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Generation and Analysis of an Artificial Gene Dosage Series in Tomato to Study the Mechanisms by Which the Cloned Quantitative Trait Locus fw2.2 Controls Fruit Size
Jiping Liu, Bin Cong and Steven D. Tanksley
Vol. 132, No. 1 (May, 2003), pp. 292-299
Published by: American Society of Plant Biologists (ASPB)
Stable URL: http://www.jstor.org/stable/4281097
Page Count: 8
You can always find the topics here!Topics: Fruits, Pericarp, Alleles, Cell division, Plants, Gene dosage, Cell growth, RNA, Quantitative traits, Genetics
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It has been proposed that fw2.2 encodes a negative fruit-growth regulator that underlies natural fruit-size variation in tomato (Lycopersicon spp.) via heterochronic allelic variation of fw2.2 expression, rather than by variation in the structural protein itself. To further test the negative regulator and the transcriptional control hypotheses, a gene dosage series was constructed, which produced a wider range of fw2.2 transcript accumulation than can be found in natural tomato populations. Fruit developmental analyses revealed that fw2.2 transcript levels were highly correlated (negatively) with fruit mass, supporting the negative regulator and transcriptional regulation hypotheses. Further, the effect of fw2.2 on fruit mass was mediated by repressing three- and two-dimensional cell division in placental and pericarp tissues, respectively. Finally, fw2.2 had little effect on fertility and seed size/number, indicating that fruit size effects of fw2.2 are due largely to expression in the maternal tissues of developing fruit and not mediated through fertility or seed-setting-related processes.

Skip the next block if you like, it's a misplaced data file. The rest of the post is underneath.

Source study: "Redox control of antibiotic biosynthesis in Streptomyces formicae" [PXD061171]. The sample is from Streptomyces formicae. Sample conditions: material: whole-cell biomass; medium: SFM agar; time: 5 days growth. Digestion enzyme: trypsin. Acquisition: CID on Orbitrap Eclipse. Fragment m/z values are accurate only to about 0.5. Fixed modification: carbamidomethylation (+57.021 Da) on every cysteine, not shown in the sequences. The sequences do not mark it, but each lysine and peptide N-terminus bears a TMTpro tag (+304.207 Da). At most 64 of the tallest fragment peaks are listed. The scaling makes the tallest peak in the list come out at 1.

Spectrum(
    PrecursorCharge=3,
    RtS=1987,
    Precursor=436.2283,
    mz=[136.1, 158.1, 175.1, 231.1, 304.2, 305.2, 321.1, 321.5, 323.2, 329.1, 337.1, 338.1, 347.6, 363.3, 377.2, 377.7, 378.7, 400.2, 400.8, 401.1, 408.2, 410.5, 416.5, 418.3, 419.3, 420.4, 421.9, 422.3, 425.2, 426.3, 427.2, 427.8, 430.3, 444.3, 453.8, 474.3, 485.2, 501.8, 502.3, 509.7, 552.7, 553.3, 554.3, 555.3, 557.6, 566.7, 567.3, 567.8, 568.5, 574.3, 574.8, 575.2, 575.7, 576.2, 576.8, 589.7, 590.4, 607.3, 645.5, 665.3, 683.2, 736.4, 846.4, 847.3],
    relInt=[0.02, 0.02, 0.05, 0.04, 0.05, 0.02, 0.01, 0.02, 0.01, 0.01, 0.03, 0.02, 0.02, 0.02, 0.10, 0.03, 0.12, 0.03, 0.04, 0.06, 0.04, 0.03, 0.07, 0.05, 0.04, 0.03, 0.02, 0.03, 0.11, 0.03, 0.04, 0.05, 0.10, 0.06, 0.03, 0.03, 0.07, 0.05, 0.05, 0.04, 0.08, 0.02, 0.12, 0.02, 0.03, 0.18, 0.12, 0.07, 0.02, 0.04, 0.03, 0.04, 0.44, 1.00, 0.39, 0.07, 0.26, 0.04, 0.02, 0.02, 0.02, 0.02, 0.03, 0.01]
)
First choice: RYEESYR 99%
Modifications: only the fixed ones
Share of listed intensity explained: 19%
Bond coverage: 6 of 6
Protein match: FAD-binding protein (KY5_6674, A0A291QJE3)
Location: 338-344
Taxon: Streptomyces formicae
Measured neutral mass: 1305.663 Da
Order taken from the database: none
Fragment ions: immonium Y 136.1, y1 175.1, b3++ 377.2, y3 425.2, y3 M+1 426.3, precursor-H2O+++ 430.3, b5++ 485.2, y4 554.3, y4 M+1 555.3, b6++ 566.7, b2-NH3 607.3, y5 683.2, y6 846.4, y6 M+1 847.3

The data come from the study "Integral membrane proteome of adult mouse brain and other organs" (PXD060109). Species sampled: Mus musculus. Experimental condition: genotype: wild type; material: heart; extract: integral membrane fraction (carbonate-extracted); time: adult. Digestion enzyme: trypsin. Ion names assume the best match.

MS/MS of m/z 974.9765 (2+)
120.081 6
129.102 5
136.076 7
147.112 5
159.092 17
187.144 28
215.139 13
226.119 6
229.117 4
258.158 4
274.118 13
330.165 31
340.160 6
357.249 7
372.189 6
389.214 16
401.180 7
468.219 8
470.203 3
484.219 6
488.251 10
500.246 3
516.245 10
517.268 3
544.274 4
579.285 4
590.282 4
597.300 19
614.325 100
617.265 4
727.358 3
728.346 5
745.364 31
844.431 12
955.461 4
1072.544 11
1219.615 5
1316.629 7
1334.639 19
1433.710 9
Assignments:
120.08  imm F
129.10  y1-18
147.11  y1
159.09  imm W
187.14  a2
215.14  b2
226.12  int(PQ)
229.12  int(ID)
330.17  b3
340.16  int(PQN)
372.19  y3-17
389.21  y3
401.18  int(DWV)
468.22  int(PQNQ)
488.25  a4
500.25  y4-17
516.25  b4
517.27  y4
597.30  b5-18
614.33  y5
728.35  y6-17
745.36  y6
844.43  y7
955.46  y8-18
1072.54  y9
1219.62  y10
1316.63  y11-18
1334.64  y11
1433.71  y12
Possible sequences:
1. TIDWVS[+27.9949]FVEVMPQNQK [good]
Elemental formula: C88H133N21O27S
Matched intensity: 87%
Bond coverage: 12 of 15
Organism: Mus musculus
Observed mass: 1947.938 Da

Plant Physiology © 2003 American Society of Plant Biologists (ASPB)